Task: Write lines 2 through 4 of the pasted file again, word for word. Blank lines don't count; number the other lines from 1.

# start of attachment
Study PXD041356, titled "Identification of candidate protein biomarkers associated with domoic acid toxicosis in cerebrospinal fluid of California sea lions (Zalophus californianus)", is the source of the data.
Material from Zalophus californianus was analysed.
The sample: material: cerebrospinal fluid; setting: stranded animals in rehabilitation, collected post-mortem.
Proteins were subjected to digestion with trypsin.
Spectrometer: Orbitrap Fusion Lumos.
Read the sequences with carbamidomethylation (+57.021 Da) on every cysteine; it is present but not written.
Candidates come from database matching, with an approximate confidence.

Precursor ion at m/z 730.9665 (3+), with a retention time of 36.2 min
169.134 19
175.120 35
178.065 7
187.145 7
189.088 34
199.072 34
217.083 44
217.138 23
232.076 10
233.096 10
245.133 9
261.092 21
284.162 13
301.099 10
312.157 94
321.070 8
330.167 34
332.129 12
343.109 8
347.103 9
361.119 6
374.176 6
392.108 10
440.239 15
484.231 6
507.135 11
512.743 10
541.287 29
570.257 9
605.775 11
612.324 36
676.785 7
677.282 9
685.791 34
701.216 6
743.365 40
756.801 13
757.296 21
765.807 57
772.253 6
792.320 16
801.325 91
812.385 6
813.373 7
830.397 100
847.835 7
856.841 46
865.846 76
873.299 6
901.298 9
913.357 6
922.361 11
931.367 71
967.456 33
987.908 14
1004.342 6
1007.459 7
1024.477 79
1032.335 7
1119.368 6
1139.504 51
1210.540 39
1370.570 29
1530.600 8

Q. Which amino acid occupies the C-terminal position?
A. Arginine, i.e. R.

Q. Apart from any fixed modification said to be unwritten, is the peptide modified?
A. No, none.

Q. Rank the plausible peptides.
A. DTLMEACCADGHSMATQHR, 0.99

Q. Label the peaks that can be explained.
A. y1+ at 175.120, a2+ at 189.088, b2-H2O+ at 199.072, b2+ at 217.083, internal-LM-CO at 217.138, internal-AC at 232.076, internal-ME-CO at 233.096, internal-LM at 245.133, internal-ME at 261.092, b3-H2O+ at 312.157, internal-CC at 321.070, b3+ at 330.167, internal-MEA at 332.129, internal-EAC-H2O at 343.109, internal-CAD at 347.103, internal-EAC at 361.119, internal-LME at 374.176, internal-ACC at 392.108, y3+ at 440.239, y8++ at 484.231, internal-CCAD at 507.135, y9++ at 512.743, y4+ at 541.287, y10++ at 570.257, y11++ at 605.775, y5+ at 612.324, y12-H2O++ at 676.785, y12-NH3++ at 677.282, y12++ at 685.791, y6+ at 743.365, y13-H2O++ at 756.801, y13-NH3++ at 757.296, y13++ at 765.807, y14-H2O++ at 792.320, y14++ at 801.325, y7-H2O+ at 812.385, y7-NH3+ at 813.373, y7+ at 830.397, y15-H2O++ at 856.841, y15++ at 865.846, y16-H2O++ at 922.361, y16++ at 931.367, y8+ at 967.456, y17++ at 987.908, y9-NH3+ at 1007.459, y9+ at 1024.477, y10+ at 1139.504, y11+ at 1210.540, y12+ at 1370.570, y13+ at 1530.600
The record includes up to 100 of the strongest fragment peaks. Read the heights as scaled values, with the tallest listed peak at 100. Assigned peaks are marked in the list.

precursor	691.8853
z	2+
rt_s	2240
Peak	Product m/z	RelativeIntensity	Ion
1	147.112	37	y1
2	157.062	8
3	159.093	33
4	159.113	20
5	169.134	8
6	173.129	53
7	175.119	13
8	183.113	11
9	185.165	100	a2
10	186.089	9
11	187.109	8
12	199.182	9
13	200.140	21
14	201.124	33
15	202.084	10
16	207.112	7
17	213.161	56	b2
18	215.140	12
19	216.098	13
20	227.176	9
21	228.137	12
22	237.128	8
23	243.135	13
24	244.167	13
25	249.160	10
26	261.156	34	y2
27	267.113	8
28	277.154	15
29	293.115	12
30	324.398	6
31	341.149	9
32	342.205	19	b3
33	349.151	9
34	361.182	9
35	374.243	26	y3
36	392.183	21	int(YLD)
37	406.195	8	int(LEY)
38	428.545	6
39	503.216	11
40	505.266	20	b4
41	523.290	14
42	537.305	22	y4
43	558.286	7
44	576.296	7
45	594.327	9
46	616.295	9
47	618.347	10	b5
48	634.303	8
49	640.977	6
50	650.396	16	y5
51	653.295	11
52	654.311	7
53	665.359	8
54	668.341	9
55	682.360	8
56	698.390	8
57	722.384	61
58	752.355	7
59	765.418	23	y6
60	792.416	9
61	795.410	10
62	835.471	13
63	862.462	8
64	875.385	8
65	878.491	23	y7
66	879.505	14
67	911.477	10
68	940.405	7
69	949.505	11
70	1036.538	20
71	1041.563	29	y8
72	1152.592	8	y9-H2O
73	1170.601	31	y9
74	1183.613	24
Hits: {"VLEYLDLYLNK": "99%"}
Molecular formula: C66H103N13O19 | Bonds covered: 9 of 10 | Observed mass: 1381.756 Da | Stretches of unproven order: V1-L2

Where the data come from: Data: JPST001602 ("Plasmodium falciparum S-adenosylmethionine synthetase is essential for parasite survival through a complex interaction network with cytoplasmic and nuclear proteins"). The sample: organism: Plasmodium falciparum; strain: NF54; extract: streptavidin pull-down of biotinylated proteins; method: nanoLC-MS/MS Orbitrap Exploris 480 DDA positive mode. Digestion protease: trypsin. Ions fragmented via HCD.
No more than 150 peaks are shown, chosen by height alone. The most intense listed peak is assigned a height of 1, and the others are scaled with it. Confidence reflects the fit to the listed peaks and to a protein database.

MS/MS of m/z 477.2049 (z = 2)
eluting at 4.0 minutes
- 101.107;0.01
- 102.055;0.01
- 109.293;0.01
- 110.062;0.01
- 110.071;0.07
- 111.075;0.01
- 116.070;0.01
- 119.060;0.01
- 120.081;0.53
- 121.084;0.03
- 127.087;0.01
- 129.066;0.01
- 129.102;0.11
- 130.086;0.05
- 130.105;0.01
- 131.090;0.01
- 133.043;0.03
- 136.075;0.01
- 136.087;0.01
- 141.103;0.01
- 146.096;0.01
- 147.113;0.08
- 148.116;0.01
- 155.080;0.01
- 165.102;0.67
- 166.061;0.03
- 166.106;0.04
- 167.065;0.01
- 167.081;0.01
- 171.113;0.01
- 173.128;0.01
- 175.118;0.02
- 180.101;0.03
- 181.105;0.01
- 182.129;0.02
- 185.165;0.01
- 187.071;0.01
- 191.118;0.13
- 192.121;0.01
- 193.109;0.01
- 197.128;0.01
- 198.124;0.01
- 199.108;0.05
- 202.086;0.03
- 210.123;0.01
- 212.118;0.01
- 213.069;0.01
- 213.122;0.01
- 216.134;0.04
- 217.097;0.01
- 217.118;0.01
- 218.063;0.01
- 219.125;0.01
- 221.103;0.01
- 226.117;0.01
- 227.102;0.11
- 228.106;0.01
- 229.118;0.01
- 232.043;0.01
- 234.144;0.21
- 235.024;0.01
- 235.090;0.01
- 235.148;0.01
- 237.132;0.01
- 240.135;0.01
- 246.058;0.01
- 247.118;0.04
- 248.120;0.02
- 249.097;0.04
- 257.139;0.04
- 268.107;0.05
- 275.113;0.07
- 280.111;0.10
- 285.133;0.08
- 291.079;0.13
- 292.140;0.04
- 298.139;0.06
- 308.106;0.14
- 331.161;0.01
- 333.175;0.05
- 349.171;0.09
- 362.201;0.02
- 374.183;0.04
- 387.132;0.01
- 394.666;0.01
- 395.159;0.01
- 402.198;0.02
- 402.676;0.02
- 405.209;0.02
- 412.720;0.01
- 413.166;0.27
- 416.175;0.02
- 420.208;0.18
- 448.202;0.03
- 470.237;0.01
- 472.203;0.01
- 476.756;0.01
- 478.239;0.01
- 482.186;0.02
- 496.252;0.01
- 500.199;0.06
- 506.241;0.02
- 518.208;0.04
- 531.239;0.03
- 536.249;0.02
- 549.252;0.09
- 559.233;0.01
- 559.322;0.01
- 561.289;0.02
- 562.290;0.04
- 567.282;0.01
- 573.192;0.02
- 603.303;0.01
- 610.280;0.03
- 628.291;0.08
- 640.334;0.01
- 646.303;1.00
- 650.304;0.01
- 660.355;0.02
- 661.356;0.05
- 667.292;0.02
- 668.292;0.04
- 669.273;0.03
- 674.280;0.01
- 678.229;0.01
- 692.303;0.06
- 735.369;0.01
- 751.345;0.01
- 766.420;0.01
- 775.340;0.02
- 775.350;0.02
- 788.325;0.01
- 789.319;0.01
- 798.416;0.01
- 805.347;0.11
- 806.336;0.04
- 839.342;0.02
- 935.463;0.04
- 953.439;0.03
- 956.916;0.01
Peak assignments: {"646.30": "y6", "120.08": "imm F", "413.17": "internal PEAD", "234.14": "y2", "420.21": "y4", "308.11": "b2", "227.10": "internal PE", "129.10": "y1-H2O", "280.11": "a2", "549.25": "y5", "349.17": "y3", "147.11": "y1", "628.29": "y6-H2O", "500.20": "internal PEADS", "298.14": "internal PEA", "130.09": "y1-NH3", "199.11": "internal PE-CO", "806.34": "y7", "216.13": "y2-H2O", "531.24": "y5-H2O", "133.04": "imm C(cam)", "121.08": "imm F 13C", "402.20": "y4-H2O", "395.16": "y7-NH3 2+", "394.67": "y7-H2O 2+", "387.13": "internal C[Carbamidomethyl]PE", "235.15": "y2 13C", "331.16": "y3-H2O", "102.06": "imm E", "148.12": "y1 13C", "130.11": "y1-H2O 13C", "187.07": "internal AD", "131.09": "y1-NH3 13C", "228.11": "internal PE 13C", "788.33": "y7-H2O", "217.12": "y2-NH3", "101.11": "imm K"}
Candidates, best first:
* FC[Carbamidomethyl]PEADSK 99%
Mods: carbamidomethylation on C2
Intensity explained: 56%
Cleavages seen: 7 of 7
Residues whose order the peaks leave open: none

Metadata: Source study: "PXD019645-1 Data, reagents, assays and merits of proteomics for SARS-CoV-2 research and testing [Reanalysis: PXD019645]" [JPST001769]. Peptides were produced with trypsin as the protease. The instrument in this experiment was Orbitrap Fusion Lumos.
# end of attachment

Material from Zalophus californianus was analysed.
The sample: material: cerebrospinal fluid; setting: stranded animals in rehabilitation, collected post-mortem.
Proteins were subjected to digestion with trypsin.